whence we can find

\begin{equation} \frac{E}{N} = \frac{3E_F}{5}\qty(1 + \frac{5\pi^2}{12}\qty(\frac{k_BT}{E_F})^2 + \dots) \end{equation}

and get the heat capacity above.

Diatomic gas

rotation: (recall $2j+1$ degeneracy, sum over all $j$)

\begin{equation} E_\text{rot} = \frac{\hbar^2}{2I}j(j+1) \implies Z_\text{rot} \approx \begin{cases} \frac{2I}{\beta\hbar^2} & T \gg \hbar^2/2Ik_B \\ 1 & T \ll \hbar^2/2Ik_B \end{cases} \end{equation}


\begin{equation} E_\text{vib} = \hbar\omega(n+1/2) \implies Z_\text{vib} = \frac{1}{2\sinh(\beta\hbar\omega/2)} \approx \begin{cases} 1/\beta\hbar\omega & \text{high $T$} \\ \exp(-\beta\hbar\omega/2) & \text{low $T$} \end{cases} \end{equation}

where the low $T$ gives zero-point energy of QHO and doesnt contribute to $C_V$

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Debye Model of Solids

basically just follows from a linear dispersion (and polarization degeneracy)

\begin{equation} E = \hbar\omega = \hbar k c_s \implies g(\omega) = \frac{3V}{2\pi^2 c_s^3}\omega^2 \end{equation}

integrals taken up to a cutoff frequency $\omega_D$. To determine the cutoff, consider

\begin{equation} 3N \text{atomic dof} \implies \text{3N phonon dof} = \#\text{one-phonon states} = \int_0^{\omega_D}\dd{\omega}g(\omega) \end{equation}

which gives

\begin{equation} \omega_D = \qty(\frac{6\pi^2N}{V})^{1/3}c_s \end{equation}

and we can find energy and heat capacity the usual ways.

\begin{equation} C_V = \begin{cases} Nk_B\frac{12\pi^4}{5}\qty(\frac{T}{T_D})^3 & T\ll T_D \\ 3Nk_B & T\gg T_D \end{cases} \end{equation}

in low temp limit, integrate to infinity; in high temp limit expand integrand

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Electronic Gas in a Magnetic Field

pauli paramagnetism

effect from spin coupling to $B$:

\begin{equation} E \to E + \underbrace{\frac{|e|\hbar}{2m}}_{\mu_B}Bs \end{equation}

we can compute high temp ($z\sim 0$) magnetization

\begin{equation} M = -\pdv{E}{B} = -\mu_B(N_\uparrow - N_\downarrow) \approx \frac{2\mu_B Vz}{\lambda^3}\sinh(\beta\mu_BB) \approx \mu_BN\tanh(\beta\mu_BB) \end{equation}

and susceptibility

\begin{equation} \chi = \pdv{M}{B}\eval{}_{B=0} = \frac{N\mu_B^2}{k_BT} \end{equation}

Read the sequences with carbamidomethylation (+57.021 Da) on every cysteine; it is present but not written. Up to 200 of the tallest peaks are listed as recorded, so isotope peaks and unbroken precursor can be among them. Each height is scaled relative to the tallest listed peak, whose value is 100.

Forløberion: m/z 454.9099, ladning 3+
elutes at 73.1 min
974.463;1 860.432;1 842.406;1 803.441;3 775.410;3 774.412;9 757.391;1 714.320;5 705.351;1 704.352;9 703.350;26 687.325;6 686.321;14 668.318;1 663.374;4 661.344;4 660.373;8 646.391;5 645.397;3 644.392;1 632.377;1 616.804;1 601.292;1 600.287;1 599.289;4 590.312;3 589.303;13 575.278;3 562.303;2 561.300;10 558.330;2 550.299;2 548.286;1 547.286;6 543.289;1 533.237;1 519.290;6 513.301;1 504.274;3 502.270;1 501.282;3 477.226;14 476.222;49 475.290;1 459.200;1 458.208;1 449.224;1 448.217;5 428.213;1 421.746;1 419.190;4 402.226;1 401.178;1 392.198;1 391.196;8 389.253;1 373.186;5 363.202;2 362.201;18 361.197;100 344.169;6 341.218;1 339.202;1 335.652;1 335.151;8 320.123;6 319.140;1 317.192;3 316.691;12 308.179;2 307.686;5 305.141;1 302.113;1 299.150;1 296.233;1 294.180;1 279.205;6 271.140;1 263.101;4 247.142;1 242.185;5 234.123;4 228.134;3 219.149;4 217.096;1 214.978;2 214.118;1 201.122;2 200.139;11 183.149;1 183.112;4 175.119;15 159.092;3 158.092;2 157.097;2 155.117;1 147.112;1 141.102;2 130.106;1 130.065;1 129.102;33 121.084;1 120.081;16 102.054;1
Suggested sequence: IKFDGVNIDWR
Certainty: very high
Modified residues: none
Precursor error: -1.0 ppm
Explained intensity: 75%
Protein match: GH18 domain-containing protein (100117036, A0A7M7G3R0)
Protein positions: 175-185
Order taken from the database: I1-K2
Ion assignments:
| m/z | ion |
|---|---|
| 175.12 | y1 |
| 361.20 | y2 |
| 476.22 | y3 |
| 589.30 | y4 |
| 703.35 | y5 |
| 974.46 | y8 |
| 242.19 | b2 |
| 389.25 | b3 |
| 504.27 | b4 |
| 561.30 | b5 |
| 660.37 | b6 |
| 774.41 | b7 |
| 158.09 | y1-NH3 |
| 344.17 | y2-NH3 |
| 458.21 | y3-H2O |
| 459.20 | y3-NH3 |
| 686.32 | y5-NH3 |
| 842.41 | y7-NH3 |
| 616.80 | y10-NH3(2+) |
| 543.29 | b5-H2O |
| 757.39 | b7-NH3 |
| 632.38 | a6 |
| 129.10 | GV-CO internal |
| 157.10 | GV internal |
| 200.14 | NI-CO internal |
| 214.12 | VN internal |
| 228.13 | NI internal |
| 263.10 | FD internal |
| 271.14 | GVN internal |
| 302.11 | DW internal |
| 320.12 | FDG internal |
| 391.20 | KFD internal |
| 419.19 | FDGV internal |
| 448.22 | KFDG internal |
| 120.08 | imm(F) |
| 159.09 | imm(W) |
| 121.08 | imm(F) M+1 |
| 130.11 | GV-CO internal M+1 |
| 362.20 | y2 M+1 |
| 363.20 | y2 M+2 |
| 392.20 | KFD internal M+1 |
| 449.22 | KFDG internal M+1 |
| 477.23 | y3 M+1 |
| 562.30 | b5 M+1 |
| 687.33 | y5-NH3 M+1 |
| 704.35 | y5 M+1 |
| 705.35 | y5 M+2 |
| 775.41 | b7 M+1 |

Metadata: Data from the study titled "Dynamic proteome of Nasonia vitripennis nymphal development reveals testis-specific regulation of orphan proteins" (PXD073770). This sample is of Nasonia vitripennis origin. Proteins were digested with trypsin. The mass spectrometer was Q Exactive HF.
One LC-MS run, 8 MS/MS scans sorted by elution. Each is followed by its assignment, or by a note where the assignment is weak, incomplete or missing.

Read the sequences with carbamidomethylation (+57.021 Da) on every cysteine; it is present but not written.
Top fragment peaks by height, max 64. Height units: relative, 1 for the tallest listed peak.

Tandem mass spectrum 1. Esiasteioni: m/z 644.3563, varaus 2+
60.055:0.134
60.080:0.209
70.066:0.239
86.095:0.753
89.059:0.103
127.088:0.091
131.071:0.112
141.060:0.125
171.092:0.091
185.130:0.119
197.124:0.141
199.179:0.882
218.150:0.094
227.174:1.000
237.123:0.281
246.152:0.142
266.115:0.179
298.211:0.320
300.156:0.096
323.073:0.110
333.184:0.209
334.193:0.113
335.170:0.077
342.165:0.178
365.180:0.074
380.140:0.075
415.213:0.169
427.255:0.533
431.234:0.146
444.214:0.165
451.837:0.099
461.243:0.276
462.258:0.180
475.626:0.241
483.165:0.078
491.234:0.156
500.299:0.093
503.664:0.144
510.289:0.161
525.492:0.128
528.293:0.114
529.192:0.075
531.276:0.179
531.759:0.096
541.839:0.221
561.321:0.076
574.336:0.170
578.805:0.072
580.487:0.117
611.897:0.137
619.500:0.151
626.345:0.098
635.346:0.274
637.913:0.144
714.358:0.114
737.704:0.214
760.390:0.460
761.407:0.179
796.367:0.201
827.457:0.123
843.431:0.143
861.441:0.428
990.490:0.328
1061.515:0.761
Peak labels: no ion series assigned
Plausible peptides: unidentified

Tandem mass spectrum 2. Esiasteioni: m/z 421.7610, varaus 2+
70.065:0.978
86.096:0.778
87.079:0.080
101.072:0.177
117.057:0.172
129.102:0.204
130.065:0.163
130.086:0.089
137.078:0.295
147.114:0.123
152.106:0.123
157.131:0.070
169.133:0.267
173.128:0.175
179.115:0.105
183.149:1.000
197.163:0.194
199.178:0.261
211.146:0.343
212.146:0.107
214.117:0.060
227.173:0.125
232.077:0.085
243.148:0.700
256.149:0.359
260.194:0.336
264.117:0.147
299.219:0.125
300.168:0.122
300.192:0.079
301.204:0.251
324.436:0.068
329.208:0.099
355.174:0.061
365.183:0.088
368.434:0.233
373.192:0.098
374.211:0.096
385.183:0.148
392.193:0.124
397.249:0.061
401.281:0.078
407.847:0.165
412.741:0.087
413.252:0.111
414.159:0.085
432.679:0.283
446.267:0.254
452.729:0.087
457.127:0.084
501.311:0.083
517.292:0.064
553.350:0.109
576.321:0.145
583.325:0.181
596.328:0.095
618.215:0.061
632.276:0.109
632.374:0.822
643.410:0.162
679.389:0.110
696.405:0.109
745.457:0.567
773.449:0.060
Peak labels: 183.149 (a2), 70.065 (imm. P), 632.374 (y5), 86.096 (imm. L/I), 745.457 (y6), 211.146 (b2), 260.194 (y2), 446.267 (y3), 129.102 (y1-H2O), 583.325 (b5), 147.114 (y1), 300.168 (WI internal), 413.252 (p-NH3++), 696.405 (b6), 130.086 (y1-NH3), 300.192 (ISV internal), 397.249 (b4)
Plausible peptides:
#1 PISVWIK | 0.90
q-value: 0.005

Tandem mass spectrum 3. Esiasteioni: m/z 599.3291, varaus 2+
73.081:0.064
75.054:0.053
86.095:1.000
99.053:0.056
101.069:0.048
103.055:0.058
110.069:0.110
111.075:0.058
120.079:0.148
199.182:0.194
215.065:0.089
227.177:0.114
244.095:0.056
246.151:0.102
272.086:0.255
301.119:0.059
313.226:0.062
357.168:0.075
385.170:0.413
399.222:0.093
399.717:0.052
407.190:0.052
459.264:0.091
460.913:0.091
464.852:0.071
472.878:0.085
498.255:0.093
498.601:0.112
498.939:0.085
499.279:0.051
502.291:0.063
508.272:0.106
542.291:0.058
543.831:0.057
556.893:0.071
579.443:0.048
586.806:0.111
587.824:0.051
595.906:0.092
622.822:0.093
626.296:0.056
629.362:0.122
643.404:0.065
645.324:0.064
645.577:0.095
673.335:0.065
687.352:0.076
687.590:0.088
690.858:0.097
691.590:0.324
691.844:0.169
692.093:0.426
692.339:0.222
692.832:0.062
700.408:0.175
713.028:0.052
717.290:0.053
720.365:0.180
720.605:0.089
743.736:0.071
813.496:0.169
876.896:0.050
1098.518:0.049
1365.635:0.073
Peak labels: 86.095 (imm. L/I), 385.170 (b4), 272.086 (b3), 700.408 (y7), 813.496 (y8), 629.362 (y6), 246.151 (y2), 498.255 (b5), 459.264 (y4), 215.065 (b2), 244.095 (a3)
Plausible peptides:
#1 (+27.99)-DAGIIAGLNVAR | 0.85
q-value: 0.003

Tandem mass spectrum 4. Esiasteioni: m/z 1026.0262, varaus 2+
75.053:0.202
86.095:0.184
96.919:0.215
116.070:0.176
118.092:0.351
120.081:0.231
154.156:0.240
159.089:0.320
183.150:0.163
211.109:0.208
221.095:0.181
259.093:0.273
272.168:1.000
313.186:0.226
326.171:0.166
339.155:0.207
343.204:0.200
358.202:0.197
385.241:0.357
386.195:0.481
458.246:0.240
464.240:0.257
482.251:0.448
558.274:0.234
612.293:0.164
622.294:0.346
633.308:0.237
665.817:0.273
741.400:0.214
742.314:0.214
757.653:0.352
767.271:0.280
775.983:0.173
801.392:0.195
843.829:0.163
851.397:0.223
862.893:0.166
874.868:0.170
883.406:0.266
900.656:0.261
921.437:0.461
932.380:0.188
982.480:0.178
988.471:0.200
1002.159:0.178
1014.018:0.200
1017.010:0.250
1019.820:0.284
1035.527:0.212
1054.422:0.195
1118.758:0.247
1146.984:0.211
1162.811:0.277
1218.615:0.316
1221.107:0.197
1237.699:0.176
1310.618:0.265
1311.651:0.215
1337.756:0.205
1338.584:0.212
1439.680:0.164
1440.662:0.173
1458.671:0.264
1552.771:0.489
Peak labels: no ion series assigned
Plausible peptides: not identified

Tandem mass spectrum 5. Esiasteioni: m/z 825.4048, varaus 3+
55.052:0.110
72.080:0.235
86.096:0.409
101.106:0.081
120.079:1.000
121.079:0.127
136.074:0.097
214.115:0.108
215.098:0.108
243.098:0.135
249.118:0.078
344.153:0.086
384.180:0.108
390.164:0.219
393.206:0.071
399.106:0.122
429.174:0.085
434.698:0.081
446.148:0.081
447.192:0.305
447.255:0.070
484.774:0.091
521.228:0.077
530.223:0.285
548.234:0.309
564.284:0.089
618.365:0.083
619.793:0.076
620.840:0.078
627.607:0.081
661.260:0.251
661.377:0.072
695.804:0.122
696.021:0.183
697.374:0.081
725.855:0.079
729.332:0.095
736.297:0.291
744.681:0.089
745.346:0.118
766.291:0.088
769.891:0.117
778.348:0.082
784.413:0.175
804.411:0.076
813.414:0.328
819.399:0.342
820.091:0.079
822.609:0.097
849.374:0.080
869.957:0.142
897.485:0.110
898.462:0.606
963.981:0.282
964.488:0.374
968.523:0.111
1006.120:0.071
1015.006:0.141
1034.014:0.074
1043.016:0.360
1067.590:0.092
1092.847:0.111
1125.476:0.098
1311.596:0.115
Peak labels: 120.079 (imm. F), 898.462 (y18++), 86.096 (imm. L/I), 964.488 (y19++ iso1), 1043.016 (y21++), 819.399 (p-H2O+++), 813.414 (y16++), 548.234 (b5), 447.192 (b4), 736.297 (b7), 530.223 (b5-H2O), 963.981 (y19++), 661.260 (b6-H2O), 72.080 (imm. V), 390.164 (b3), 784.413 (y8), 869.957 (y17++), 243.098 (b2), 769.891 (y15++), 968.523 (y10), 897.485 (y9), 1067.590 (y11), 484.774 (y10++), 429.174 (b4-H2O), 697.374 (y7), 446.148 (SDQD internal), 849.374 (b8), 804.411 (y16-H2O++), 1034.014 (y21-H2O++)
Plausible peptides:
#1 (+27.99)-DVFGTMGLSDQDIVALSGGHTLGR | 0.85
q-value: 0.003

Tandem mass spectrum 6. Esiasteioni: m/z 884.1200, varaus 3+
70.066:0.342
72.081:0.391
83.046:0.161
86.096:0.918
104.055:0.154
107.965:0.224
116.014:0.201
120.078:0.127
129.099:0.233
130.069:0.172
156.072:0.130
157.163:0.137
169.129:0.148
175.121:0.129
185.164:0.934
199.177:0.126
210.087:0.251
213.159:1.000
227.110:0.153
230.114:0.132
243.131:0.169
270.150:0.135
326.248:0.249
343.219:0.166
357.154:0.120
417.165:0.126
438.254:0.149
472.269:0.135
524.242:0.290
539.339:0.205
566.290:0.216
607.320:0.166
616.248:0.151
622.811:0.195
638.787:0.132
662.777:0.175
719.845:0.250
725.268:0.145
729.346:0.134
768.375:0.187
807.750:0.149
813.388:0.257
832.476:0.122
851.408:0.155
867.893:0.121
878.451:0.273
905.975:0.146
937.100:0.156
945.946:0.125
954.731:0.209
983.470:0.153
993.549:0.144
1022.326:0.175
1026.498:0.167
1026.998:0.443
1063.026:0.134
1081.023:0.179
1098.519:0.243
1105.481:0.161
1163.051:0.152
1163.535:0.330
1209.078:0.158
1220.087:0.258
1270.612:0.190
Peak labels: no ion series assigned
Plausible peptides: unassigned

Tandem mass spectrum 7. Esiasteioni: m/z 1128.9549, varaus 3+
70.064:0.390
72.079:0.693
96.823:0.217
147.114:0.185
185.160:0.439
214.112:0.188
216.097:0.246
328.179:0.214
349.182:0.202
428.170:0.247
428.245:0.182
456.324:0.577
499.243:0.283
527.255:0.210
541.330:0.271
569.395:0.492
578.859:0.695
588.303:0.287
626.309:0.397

at low temps, use expansion of $f_n(z)$ to find

\begin{gather} M \approx \frac{\mu_B^2 V}{2\pi^2}\qty(\frac{2m}{\hbar^2})^{3/2}\sqrt{E_F}B \approx \mu_B^2g(E_F)B\\ \chi \approx \mu_B^2g(E_F) > 0 \end{gather}

idea: only the $g(E_F)$ electrons on the surface are free to flip

Landau diamagnetism

effect from lorentz force (taking $B$ in the $+z$ direction)

\begin{equation} H = \frac{1}{2m}\qty(p + eA)^2 \end{equation}

solving the eigenvalue problem says energy states come in landau levels

\begin{equation} E = \hbar\omega_c\qty(n + \frac{1}{2}) + \frac{\hbar^2 k_z^2}{2m} \qq{for} n \in \mathbb{Z} \end{equation}

which have degeneracy

\begin{equation} \frac{L^2B}{2\pi\hbar/e} = \frac{\phi}{\phi_0} = \frac{\text{total flux}}{\text{flux quantum}} \end{equation}

we proceed to compute the magnetism

\begin{equation} M = \frac{1}{\beta}\pdv{\log\mathcal{Z}}{B} =-\frac{\mu_B^2}{3}g(E_F)B \end{equation}

using the partition function

\begin{align} \log\mathcal{Z} &= \frac{L}{2\pi}\int\dd{k_z}\sum_n\frac{2L^2B}{\phi_0}\log\qty[1 + z\exp\Big(-\frac{\beta\hbar^2k_z^2}{2m} - \beta\hbar\omega_c(n+1/2)\Big)]\\ &\approx \frac{Vm}{2\pi^2\hbar^2}\qty[(\text{const in $B$}) - \frac{(\hbar\omega_c)^2}{24}\int\dd{k}\frac{\beta}{\exp[\beta(\hbar^2k^2/2m-\mu)]+1}] \end{align}

this is comparable to pauli but of an opposite sign.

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Phase Transitions and Van der Waals gas

isotherms have that weird wiggle in a $p-v$ diagram below the critical temperature: thus the transition is marked by

\begin{equation} \dv{p}{v} = \dv[2]{p}{v} = 0 \end{equation}

below the critical point, we have weird compressibility and it’s broken: we use maxwell’s “lol just draw a straight line then” perscription (which comes from setting liquid and gas in chemical equilibrium, $\mu_\ell = \mu_g$ – can also equate GFE per particle)

clausius-clapeyron equation from looking at $p-T$ graph. coexistence region from $p-v$ squeezed into a line (think about traversing an isobar in the $p-v$ diagram and what it means in $p-T$ space). equality of gibbs gives

\begin{equation} \dv{p}{T} = \frac{s_g - s_\ell}{v_g - v_\ell} = \frac{L}{T(v_g - v_\ell)} \end{equation}

where we’ve defined the specific latent heat

\begin{equation} L = T(s_g - s_\ell) \end{equation}

this applies to any first-order transition; here we have

\begin{equation} S = -\pdv{F}{T} \qq{or} V =\pdv{G}{p} \end{equation}

as our first-derivative discontinuities

note that $S \text{ discontinuous} \implies C\sim \partial_T S$ goes to infinity – the temperature doesnt change as we pour heat into the system

We can solve the CC equation with a few assumptions (ideal gas, $v_g\gg v_\ell$, $L$ constant).

\begin{equation} \dv{p}{T} = \frac{Lp}{k_BT^2} \implies p=p_0e^{-L/k_BT} \end{equation}

really slick way of getting the critical point: start by rearrangign VdW: